can someone explain summary judgement to me please : LUSENET : Repossession : One Thread

basically case is now in the courts hands, building society have never provided any documents despite numerous requests for them. offer was made in full & final settlement but no reply to this either it is now at allocation questionnaire stage but still no breakdown of the shortfall has been received however on court papers the other party have stated that they have provided them. I don't know who too because it certainly wasn't me.They are now stating they wish for a summary judgement but what is this could someone please explain & also advise what happens or is likely to from here on in.

cheers andy.....

-- andy (, November 07, 2001


I was the defendant at a Summary Judgement application filed on beh alf of Bristol and West. Their advisors sought judgement on their belief that I did not have reasonable grounds in defence of the Mortgage Shortfall claim dating back to 1991 and that I had no reasonable chance of winning. I had asked for all the disclosure points since 1996 (first contact from B/S) but it was never produced.My defence citing the lack of disclosure to verify the shortfall seemed to be overridden. Lots of other points about Mortgage Deed / Mig etc. No avail. The judgement went against me and now I have to repay the debt without so much as a question from the judge on their behaviour. I will post full details on the site shortly (heading of CPR/Disclosure/LevelPlaying Field !!!)

-- Ron Evans (, November 08, 2001.

Hi Andy,

Just found this on a solicitor's web site, it may help to answer your question:

The Defendant's Options once a claim (summons) has been issued:

"If he does nothing then 14 days after the proceedings were served on him by the Court you can apply for a judgement (known as a Default Judgement). The Court will return the judgement which you can then seek to enforce.

If the Defendant admits the claim he may seek time to pay or may try to send you a part payment in full and final settlement. You will have to decide whether his proposals are acceptable.

If within 14 days of service of the proceedings the Defendant returns an 'Acknowledgement of Service' stating that he intends to defend then he has a further 14 days in which to file a defence document. The defence must be complete - a simple denial is not enough. If the defence is inadequate you may be able to obtain a summary judgement without the need for a full trial."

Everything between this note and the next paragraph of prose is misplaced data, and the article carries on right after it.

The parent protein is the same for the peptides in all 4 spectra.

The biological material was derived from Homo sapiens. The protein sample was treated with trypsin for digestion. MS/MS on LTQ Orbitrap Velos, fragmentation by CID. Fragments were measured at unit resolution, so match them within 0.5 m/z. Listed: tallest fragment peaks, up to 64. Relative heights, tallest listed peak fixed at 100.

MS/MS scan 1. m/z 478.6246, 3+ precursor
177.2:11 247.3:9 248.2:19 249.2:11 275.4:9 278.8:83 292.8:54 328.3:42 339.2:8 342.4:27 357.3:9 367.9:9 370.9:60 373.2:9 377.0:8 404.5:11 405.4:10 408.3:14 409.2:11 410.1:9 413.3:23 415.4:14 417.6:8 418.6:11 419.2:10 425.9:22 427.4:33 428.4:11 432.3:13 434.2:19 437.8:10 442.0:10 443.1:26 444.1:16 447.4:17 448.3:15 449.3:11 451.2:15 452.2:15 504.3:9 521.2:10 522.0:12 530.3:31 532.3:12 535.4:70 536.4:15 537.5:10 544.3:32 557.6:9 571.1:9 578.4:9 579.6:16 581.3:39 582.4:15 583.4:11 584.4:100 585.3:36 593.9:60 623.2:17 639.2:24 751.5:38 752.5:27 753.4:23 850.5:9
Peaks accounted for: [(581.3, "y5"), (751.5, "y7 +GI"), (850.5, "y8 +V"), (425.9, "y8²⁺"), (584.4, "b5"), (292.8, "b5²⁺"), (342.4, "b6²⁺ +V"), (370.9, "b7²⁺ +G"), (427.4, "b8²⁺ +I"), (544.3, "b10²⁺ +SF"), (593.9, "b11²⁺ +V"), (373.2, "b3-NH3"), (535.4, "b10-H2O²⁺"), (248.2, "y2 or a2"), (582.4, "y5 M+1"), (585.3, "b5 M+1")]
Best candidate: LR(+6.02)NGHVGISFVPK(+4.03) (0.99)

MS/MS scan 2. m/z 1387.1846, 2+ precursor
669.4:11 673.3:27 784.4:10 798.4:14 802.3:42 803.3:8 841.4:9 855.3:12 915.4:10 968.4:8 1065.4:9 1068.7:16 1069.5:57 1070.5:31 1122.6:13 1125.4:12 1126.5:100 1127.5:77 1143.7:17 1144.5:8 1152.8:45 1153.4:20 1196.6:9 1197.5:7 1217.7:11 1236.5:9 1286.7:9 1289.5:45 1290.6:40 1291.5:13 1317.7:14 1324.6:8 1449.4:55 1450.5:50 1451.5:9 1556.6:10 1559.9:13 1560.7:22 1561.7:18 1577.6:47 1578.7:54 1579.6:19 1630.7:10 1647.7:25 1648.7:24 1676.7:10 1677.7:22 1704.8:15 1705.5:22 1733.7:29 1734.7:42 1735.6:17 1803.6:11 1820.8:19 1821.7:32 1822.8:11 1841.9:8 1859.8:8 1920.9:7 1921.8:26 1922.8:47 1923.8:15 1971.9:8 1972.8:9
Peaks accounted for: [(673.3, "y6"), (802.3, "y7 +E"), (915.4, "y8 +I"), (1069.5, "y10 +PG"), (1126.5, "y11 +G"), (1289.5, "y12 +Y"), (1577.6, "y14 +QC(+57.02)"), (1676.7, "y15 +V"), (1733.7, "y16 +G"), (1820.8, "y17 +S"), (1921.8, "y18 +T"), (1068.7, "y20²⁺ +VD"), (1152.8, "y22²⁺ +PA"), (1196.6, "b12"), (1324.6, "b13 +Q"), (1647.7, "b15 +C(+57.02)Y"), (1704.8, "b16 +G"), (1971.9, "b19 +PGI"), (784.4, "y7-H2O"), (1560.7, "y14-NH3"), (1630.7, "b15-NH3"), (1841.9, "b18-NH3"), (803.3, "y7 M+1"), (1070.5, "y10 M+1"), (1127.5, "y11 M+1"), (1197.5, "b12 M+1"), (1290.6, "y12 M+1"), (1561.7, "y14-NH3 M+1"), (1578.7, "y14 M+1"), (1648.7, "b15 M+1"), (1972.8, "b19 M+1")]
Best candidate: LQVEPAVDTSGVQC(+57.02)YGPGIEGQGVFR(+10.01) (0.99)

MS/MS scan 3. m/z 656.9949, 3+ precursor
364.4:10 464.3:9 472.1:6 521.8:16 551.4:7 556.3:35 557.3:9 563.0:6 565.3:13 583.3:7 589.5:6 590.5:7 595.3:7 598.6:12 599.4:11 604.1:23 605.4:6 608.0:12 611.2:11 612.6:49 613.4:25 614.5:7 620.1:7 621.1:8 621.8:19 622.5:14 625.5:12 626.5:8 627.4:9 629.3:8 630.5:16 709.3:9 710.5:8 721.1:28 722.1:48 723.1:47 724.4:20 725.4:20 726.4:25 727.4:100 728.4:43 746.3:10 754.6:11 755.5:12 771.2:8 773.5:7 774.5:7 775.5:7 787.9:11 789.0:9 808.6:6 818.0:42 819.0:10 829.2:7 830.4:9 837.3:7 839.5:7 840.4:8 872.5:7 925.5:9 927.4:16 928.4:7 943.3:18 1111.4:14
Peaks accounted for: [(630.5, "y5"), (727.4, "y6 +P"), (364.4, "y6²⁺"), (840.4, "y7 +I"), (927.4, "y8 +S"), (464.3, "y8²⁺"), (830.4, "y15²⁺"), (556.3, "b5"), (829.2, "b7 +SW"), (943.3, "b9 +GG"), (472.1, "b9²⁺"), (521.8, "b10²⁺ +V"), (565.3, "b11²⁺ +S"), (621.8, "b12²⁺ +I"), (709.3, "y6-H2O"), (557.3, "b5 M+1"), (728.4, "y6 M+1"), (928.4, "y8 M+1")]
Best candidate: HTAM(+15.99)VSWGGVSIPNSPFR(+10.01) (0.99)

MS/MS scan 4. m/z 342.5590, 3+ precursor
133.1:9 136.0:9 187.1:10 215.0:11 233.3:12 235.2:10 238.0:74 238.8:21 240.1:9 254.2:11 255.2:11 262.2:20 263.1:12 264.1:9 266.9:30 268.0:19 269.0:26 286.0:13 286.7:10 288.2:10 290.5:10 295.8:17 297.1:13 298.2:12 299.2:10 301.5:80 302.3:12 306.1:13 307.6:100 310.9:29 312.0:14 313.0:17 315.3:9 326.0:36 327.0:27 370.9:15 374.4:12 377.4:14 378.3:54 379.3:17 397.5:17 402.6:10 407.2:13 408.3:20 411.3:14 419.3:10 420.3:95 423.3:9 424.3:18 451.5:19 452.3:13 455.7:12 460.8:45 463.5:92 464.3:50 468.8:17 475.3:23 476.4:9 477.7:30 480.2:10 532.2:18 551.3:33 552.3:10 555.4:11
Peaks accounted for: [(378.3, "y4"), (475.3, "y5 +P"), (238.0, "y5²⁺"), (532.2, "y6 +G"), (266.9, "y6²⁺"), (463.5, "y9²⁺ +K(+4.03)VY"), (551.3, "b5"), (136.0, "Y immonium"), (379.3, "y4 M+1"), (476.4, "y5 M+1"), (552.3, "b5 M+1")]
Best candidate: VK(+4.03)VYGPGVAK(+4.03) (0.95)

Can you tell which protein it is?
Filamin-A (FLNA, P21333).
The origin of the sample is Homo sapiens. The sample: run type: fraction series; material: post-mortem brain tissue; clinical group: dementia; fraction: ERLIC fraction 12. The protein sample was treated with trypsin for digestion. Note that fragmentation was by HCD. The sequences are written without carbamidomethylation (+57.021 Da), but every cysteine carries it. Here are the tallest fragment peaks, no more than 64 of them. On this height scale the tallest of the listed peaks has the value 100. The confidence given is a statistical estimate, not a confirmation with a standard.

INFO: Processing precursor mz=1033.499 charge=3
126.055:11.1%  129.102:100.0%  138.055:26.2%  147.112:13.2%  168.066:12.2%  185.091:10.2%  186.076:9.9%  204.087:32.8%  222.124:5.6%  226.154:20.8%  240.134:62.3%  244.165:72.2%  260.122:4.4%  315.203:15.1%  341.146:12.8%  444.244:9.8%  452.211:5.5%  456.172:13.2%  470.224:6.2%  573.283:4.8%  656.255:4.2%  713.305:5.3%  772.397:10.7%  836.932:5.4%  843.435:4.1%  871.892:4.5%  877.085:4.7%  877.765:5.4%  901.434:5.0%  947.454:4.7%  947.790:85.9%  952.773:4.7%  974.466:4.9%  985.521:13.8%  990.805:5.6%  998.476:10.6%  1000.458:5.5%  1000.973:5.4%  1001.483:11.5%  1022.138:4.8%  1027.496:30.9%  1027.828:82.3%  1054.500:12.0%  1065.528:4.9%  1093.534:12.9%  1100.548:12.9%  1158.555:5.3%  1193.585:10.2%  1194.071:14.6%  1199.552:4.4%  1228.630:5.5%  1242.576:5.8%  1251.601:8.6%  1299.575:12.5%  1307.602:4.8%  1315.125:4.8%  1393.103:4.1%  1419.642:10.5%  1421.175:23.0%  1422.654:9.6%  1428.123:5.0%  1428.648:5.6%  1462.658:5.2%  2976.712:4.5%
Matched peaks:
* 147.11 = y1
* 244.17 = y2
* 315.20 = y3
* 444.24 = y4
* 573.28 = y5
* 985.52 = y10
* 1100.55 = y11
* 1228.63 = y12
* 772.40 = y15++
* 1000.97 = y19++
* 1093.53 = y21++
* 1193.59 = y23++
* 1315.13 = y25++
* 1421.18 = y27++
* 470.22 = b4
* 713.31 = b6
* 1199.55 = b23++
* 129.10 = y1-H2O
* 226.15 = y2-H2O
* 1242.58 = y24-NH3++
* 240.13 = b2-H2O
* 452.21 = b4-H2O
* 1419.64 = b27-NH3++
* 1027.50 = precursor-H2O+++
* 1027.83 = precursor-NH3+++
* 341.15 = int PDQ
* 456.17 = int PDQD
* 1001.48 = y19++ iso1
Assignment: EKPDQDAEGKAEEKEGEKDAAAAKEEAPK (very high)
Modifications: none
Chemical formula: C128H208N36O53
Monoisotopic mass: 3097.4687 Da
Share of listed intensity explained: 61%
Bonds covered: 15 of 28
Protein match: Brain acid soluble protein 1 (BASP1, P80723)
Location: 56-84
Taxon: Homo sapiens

As to what a judge perceives to be an inadequate defence is presumably up to the individual judge to decide. Will try and find out what you can do if this happens.


-- (, November 08, 2001.

Hi Andy,

You may find this useful also, Part 24 of civil procedure rules at :


-- (, November 08, 2001.

thanks for the advice i must say based on your posting ron i am more than a little concerned now as to the fact that despite you asking for documents etc the judge still sided with the building society without as much of a second thought about their behaviour i supposse alot of it boils down to the judge on the day. i too have done everything within my power to get documents etc, but they don't even reply to me. what chance have we got after all the hard work we put in & they still walk all over us in the end, might of well of not bothered & sat back & done nothing.

-- andy (, November 09, 2001.

Andy: I would suggest that you have a solicitor at your hearing, I relied on CPR and Disclosure as I believed the Judge would ensure that fair play would follow and he would ask why they had not answered my requests. Their solicitor met every point with a case precedent and my pleas that I did not have all the lenders proof of their claims went unchallenged. They had also been asked, in readiness for the hearing, why the Bristol and West as members of the CML were pursuing this case after 6 years. This was not answered and again went unchallenged.I feel that the Judge ignored the concept of the CPR principle. Good Luck anyway.


-- Ron Evans (, November 09, 2001.

Ron. Sounds like you have/had good grounds to appeal against the decision of the "judge" based on what you say. From my little bit of research on the subject of "summary judgement", it seems to me that any defendant needs to make sure that their defence/counterclaim is pretty comprehensive.

I agree it's a good idea to have a solicitor present at the hearing, as he/she will know what to do if the worst happens.

-- (, November 09, 2001.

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